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Biogeosciences An interactive open-access journal of the European Geosciences Union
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https://doi.org/10.5194/bg-2020-247
© Author(s) 2020. This work is distributed under
the Creative Commons Attribution 4.0 License.
https://doi.org/10.5194/bg-2020-247
© Author(s) 2020. This work is distributed under
the Creative Commons Attribution 4.0 License.

  21 Jul 2020

21 Jul 2020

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A revised version of this preprint is currently under review for the journal BG.

Contrasted release of insoluble elements (Fe, Al, REE, Th, Pa) after dust deposition in seawater: a tank experiment approach

Matthieu Roy-Barman1, Lorna Folio1, Eric Douville1, Nathalie Leblond2, Fréderic Gazeau3, Matthieu Bressac3,4, Thibaut Wagener5, Céline Ridame6, Karine Desboeufs7, and Cécile Guieu3 Matthieu Roy-Barman et al.
  • 1Université Paris-Saclay, CNRS, CEA, UVSQ, Laboratoire des Sciences du Climat et de l'Environnement, 91191, Gif-sur-Yvette, France
  • 2Sorbonne Université, CNRS, Institut de la Mer de Villefranche, IMEV, F-06230 Villefranche-sur-Mer, France
  • 3Sorbonne Université, CNRS, Laboratoire d'Océanographie de Villefranche, LOV, F-06230 Villefranche-sur-Mer, France
  • 4Institute for Marine and Antarctic Studies, University of Tasmania, Hobart, Tasmania, Australia
  • 5Aix Marseille Univ., Université de Toulon, CNRS, IRD, MIO UM 110, 13288, Marseille, France
  • 6Sorbonne Université, LOCEAN, 4 Place Jussieu – 75252 Paris Cedex 05, France
  • 7LISA, UMR7583, Université de Paris, Université Paris-Est-Créteil, Institut Pierre Simon Laplace (IPSL), Créteil, France

Abstract. The release of lithogenic elements (which are often assumed to be insoluble) such as Aluminum (Al), Iron (Fe), Rare Earth Elements (REE), Thorium (Th) and Protactinium (Pa) by Saharan dust reaching Mediterranean seawater was studied through tank experiments over 3 to 4 days under controlled conditions including control without dust addition and dust seeding under present and future climate conditions (+3 °C and −0.3 pH unit). Unfiltered surface seawater from 3 oligotrophic regions (Tyrrhenian Sea, Ionian Sea and Algerian Basin) were used. The maximum dissolution fractions were low for all seeding experiments: less than 0.3 % for Fe, 1 % for 232Th and Al, about 2–5 % for REE and less than 6 % for Pa. Different behaviors were observed: dissolved Al increased until the end of the experiments, Fe did not dissolve significantly and Th and light REE were scavenged back on the particles after a fast initial release. The constant 230Th/232Th ratio during the scavenging phase suggests that there is little or no further dissolution after the initial Th release. Quite unexpectedly, comparison of present and future conditions indicates that changes in temperature and/or pH influence the release of thorium and REE in seawater, leading to a lower Th release and a higher light REE release under increased greenhouse conditions.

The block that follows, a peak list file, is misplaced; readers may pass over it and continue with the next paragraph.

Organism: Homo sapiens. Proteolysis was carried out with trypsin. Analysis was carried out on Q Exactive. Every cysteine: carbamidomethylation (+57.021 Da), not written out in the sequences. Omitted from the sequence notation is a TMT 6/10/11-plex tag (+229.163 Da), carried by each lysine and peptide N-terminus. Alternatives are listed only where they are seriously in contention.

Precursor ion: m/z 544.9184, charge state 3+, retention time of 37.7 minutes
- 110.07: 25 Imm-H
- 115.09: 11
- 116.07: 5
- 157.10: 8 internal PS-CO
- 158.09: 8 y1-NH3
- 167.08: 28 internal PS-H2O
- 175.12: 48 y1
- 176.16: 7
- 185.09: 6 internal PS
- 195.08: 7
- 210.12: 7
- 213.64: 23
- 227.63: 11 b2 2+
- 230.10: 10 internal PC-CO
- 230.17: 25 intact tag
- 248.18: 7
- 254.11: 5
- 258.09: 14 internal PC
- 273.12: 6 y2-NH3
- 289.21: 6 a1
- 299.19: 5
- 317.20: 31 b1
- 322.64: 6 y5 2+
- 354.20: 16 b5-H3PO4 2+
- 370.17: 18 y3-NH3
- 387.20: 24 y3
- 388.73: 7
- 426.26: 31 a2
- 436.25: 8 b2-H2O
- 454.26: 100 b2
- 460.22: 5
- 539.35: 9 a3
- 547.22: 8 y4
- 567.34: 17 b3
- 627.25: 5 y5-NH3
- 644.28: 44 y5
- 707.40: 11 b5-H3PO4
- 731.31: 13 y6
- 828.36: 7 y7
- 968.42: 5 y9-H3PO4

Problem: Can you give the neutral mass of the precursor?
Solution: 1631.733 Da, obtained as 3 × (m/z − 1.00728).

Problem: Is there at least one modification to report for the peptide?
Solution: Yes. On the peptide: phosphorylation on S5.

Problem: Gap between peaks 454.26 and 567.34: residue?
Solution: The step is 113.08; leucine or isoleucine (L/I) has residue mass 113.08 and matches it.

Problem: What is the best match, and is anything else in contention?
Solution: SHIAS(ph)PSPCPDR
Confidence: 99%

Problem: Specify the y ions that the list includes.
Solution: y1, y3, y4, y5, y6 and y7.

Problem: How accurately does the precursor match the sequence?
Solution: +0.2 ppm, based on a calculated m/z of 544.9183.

Matthieu Roy-Barman et al.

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Matthieu Roy-Barman et al.

Matthieu Roy-Barman et al.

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Short summary
The release of insoluble elements such as Aluminum (Al), Iron (Fe), Rare Earth Elements (REE), Thorium (Th) and Protactinium (Pa) when Saharan dust fall over the Mediterranean Sea was studied during tank experiments, under present and future climate conditions. Each element exhibited different dissolution kinetics and dissolution fractions (always lower than a few percent). Changes in temperature and/or pH under greenhouse conditions lead to a lower Th release and a higher light REE release.
The release of insoluble elements such as Aluminum (Al), Iron (Fe), Rare Earth Elements (REE),...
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